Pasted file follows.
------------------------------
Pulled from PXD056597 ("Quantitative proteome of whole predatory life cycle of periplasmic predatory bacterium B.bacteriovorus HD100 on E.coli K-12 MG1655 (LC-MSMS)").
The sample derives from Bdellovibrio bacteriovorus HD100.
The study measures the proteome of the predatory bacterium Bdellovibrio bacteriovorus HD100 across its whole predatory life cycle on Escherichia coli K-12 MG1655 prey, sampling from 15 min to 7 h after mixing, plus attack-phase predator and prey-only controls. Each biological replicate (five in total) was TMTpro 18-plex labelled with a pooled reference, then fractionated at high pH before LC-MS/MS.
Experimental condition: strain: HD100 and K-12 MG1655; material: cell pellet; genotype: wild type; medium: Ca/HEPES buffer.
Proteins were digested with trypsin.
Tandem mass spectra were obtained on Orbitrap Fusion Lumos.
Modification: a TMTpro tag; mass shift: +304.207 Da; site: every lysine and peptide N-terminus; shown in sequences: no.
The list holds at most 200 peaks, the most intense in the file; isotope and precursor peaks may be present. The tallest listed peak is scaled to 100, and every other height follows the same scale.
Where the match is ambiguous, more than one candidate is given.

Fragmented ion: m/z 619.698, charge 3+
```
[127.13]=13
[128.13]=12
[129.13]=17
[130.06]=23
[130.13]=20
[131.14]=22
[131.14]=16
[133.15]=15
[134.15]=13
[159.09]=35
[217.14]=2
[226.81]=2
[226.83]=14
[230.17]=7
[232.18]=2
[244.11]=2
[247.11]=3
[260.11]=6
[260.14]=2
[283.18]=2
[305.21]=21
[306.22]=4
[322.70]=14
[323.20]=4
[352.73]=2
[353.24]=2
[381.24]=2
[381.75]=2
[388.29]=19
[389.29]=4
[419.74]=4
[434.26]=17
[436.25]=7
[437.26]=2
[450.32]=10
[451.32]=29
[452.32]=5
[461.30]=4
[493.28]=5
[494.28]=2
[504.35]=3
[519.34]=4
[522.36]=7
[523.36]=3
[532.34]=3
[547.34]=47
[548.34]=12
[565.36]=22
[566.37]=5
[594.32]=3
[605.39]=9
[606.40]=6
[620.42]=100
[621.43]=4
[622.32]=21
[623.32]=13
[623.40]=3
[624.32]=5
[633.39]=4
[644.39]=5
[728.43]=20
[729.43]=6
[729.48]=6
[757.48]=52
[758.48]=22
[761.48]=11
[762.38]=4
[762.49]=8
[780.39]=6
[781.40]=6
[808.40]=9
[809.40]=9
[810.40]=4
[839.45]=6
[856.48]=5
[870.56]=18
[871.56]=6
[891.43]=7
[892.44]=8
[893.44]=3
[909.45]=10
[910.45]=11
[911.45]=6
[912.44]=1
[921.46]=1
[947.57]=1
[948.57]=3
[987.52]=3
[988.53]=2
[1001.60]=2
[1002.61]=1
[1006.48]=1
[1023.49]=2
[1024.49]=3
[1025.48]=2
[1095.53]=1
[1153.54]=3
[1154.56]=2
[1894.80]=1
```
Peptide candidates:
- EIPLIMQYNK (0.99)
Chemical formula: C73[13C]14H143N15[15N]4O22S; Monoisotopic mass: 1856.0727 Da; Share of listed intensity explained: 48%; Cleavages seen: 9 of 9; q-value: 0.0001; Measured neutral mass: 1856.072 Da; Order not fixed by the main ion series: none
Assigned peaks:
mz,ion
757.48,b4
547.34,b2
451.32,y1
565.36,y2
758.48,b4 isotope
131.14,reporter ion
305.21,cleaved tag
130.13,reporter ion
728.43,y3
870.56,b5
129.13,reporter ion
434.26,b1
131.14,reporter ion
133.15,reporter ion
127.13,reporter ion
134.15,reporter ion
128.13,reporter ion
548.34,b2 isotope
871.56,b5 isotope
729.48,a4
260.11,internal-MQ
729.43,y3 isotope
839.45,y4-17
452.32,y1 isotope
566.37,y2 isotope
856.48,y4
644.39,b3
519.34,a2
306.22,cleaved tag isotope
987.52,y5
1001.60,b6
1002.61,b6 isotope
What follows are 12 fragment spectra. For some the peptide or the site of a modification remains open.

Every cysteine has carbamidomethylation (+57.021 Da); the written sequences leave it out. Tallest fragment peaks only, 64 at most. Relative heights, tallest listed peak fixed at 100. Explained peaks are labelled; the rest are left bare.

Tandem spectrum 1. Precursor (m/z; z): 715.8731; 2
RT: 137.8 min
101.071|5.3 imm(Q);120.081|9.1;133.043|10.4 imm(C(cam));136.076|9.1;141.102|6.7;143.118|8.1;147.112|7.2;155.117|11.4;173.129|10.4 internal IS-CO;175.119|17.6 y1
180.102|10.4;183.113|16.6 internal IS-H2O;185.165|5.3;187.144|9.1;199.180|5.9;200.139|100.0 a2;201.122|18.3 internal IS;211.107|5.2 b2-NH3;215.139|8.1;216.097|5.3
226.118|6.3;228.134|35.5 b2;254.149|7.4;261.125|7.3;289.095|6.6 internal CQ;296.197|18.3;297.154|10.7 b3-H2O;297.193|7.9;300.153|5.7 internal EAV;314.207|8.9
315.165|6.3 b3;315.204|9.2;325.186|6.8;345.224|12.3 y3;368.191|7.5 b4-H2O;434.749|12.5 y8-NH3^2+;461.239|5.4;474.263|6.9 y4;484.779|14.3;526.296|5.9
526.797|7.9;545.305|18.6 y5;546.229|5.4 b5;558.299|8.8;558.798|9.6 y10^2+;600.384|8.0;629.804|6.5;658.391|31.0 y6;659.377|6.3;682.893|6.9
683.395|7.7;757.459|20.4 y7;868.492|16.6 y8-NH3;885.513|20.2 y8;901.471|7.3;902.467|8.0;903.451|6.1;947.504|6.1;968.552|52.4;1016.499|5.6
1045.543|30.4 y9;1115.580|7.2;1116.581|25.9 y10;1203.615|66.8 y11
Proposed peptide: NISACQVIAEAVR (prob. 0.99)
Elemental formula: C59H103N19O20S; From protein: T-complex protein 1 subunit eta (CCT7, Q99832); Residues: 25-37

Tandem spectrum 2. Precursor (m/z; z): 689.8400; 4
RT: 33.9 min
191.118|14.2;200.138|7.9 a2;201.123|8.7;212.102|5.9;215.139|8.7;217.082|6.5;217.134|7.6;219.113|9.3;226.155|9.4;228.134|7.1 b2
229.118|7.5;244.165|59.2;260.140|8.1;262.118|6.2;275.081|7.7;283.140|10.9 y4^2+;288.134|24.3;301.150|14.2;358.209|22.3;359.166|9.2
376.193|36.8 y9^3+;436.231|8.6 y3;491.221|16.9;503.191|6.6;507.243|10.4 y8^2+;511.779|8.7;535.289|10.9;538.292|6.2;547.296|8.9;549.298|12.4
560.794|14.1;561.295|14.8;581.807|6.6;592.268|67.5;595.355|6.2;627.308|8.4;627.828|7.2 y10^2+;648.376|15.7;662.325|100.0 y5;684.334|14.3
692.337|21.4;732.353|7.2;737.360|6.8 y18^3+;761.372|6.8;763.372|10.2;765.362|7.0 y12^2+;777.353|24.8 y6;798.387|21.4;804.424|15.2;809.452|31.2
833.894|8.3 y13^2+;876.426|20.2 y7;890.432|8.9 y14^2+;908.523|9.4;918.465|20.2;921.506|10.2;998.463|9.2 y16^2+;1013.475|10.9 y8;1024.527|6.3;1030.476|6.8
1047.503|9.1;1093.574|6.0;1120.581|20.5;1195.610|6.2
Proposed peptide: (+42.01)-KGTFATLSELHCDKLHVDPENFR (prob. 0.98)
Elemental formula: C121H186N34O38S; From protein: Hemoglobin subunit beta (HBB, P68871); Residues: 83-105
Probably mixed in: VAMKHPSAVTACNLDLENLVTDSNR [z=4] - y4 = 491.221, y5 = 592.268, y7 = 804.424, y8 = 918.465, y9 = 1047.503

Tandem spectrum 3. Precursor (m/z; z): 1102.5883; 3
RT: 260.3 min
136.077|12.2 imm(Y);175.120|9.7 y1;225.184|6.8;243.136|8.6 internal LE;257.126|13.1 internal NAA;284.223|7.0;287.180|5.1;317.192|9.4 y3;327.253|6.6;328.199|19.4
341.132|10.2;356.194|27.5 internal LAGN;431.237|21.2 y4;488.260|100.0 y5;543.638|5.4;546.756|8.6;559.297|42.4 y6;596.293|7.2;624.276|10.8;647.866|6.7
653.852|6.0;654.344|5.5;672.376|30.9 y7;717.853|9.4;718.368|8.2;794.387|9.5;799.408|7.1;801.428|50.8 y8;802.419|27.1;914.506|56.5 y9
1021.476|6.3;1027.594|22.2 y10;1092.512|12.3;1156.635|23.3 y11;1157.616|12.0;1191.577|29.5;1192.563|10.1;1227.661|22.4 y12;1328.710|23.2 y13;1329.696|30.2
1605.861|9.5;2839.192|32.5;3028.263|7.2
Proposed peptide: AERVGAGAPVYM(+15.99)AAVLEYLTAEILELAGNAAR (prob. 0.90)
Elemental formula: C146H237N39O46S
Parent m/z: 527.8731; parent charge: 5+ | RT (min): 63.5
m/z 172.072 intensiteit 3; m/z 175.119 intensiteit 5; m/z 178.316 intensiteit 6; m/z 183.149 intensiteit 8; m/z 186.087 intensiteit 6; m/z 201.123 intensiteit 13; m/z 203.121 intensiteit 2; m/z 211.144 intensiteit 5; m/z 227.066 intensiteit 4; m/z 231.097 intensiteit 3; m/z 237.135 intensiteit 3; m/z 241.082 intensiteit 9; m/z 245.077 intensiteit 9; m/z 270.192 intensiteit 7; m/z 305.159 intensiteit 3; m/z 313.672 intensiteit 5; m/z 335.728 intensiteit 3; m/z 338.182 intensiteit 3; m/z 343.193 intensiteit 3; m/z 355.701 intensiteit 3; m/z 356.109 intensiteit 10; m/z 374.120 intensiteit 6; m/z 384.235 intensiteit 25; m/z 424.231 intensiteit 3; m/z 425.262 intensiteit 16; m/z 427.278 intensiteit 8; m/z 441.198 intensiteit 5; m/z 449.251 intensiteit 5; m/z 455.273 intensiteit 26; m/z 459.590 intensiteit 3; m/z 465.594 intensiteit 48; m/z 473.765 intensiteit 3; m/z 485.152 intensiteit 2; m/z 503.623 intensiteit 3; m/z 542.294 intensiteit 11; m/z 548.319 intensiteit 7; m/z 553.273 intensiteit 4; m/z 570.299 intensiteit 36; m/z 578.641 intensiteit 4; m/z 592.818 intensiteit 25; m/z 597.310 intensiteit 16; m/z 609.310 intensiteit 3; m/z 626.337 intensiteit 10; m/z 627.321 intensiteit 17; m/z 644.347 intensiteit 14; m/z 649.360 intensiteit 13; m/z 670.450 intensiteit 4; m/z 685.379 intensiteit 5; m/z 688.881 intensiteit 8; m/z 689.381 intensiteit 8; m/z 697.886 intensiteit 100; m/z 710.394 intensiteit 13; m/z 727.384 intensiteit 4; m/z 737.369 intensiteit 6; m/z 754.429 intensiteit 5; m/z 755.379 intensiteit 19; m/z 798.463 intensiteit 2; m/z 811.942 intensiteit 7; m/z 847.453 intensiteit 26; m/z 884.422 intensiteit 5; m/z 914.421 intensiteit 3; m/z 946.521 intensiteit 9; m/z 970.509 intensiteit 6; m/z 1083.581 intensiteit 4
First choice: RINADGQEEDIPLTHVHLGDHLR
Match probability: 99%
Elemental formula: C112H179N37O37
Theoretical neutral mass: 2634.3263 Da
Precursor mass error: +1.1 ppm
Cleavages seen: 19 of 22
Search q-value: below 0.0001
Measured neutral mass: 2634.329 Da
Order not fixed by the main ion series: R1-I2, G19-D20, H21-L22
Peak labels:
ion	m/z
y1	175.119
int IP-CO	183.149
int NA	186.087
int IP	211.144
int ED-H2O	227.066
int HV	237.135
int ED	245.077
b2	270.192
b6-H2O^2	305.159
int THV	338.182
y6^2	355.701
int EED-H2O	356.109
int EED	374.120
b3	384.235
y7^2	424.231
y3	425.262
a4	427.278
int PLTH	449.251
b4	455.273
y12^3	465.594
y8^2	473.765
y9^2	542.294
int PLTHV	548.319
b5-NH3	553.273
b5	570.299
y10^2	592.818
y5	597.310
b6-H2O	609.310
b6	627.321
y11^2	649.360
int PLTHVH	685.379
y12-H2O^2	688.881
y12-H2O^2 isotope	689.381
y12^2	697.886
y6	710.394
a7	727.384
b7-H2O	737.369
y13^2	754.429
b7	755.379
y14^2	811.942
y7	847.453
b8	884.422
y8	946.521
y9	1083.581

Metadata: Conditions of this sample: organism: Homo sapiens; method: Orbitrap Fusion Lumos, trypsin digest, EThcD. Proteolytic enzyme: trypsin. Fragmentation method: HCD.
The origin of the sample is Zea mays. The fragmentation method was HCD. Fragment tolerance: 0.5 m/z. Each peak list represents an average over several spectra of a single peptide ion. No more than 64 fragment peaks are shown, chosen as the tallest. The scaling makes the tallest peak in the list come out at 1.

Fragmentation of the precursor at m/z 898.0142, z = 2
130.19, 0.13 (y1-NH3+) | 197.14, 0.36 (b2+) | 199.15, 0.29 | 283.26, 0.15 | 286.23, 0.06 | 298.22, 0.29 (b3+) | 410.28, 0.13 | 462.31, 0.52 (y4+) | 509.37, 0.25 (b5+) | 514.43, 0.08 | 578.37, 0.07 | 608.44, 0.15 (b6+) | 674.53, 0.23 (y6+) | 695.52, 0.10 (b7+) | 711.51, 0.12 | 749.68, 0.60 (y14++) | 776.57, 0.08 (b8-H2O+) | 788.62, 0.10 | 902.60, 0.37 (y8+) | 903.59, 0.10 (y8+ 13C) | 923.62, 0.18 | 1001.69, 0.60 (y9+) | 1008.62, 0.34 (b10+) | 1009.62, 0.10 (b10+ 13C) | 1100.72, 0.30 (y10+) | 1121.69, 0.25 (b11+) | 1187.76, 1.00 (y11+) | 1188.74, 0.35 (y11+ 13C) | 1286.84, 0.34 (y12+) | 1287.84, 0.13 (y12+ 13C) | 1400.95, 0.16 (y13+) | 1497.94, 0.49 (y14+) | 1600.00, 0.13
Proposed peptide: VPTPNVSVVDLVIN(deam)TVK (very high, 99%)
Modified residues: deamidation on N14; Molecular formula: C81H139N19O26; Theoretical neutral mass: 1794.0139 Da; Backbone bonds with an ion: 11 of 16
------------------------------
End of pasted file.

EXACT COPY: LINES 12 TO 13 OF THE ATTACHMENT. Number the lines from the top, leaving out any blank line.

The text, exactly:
[127.13]=13
[128.13]=12